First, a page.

The World Health Organization has approved the use of experimental treatments for Ebola patients in West Africa. The Ebola outbreak there is unprecedented, the disease deadly. The number of people who have died from Ebola has surpassed 1,200. VOA's Carol Pearson reports on the ethical considerations of allowing experimental drugs to be used.
Video

Video Five Patients Given Experimental Ebola Drug Said to Be Improving

The World Health Organization has approved the use of experimental treatments for Ebola patients in West Africa. The Ebola outbreak there is unprecedented, the disease deadly. The number of people who have died from Ebola has surpassed 1,200. VOA's Carol Pearson reports on the ethical considerations of allowing experimental drugs to be used.
Video

Video In Ukraine, Fear and Distrust Remain Where Fighting has Stopped

As the Ukrainian military reclaims control of eastern cities from pro-Russian separatists, residents are getting a chance to rebuild their lives. VOA's Gabe Joselow reports from the town of Kramatorsk in Donetsk province, where a sense of fear is still in the air, and distrust of the government in Kyiv still runs deep.
Video

Video China Targets Overseas Assets of Corrupt Officials

As China presses forward with its anti-graft effort, authorities are targeting corrupt officials who have sent family members and assets overseas. The efforts have stirred up a debate at home on exactly how many officials take that route and how likely it is they will be caught. Rebecca Valli has this report.
Video

Video Leading The Fight Against Islamic State, Kurds Question Iraqi Future

Western countries including the United States have begun arming the Kurdish Peshmerga forces in northern Iraq to aid their battle against extremist Sunni militants from the Islamic State. But there are concerns that a heavily-armed Kurdistan Regional Government, or KRG, might seek to declare independence and cause the break-up of the Iraqi state. As Henry Ridgwell reports from London, the KRG says it will only seek greater autonomy from Baghdad.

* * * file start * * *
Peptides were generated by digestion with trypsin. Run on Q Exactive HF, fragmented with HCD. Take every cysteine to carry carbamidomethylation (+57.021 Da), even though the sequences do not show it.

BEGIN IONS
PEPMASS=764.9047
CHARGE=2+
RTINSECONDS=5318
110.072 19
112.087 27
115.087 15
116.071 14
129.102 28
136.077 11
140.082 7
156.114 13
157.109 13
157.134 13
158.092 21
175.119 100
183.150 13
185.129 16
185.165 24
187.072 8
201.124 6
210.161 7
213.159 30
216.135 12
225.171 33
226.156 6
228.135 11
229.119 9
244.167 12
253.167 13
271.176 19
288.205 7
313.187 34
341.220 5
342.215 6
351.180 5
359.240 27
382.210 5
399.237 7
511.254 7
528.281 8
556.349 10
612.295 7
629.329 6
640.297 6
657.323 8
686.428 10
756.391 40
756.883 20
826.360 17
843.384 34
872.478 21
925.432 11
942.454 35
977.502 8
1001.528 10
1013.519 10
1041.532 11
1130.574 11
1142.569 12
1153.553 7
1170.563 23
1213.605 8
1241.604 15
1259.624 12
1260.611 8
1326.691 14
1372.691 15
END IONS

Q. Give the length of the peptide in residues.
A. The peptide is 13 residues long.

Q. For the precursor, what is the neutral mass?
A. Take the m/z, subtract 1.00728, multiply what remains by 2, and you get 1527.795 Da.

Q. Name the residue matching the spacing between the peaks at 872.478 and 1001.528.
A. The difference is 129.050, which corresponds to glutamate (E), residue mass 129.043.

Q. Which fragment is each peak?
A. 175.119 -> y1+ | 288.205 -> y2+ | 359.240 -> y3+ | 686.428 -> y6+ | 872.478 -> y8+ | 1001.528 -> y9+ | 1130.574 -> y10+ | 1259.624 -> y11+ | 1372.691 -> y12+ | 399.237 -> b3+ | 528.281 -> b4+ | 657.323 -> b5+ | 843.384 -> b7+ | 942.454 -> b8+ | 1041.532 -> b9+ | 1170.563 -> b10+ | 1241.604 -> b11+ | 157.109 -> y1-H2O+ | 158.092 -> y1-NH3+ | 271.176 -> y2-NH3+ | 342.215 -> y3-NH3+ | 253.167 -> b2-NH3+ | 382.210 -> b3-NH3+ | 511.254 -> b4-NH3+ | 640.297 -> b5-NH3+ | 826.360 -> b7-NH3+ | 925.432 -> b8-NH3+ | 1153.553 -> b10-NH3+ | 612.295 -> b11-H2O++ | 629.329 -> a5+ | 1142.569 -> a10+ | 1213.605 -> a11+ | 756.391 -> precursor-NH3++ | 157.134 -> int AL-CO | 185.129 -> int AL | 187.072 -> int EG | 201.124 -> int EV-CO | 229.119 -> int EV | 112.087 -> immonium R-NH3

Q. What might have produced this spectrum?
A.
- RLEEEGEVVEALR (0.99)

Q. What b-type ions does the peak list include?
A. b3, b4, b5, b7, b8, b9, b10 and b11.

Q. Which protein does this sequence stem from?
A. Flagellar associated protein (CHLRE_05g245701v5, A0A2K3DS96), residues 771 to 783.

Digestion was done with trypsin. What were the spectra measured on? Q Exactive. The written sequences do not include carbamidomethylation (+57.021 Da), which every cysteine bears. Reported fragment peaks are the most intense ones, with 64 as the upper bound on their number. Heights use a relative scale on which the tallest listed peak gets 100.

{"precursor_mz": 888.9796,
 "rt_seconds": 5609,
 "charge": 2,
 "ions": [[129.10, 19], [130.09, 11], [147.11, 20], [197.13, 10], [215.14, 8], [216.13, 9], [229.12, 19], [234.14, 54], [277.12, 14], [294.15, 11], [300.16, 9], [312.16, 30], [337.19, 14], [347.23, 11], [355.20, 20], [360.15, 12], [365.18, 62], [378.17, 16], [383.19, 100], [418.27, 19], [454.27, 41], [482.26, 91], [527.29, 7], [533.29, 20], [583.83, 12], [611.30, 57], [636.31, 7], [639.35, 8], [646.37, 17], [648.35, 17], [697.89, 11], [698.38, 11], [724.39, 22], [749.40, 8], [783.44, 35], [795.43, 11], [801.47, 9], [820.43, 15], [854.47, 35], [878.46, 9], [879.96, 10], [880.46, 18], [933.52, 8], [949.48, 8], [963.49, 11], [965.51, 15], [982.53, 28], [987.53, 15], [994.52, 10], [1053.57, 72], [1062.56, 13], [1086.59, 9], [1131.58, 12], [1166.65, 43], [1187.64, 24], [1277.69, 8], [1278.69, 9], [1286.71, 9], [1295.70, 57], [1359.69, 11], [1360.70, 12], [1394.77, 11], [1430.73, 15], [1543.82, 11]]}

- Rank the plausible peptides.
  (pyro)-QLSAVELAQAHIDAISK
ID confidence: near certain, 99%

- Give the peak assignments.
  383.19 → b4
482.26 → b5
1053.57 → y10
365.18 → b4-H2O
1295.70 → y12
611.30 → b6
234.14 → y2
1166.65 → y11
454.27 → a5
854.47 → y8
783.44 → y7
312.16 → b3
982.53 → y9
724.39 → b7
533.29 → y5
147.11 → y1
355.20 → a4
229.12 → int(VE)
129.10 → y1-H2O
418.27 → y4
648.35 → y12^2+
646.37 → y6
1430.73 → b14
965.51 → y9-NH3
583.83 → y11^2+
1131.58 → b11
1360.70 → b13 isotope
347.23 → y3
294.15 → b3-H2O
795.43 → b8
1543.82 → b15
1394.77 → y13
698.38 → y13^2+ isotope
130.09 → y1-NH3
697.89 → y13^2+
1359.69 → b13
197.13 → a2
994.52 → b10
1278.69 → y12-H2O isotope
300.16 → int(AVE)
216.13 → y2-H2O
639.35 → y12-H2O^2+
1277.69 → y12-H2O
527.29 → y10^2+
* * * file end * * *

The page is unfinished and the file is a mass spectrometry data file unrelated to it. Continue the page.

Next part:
Video

Video In Rural Kenya, Pressure Builds Against Female Circumcision

In some Kenyan communities, female genital mutilation remains a rite of passage. But activists are pushing back, with education for girls and with threats of punishment those who perform the circumcision. Mohammed Yusuf looks at the practice in the rural eastern community of Tharaka-Nithi.
Video

Video For Obama, Racial Violence is Personal Issue

The racial violence in the St. Louis suburb of Ferguson is presenting U.S. President Barack Obama with an issue to which he has a deep personal connection. To many Americans, Obama's election as America's first black president marked a turning point in race relations in the United States, and Obama has made ending the violence a policy priority. On Monday he issued a new call for calm and understanding. Luis Ramirez reports from the White House.
Video

Video Clinton-Obama Relationship Could Impact 2016 Election

President Barack Obama and former Secretary of State Hillary Clinton have a long and complicated relationship. That relationship took another turn recently when Clinton criticized the president’s foreign policy. VOA National Correspondent Jim Malone reports there is renewed attention on the Clinton-Obama relationship as Hillary Clinton considers running for
Video

Video Iran Looks to Maintain Influence in Baghdad With New Shia PM

Washington and Tehran share the goal of stopping Syrian-based militants in Iraq. But experts say it's Iran, not the United States, that will most influence how the new government in Baghdad approaches internal reforms and the war in Syria. VOA State Department Correspondent Scott Stearns has the story.

AppleAndroid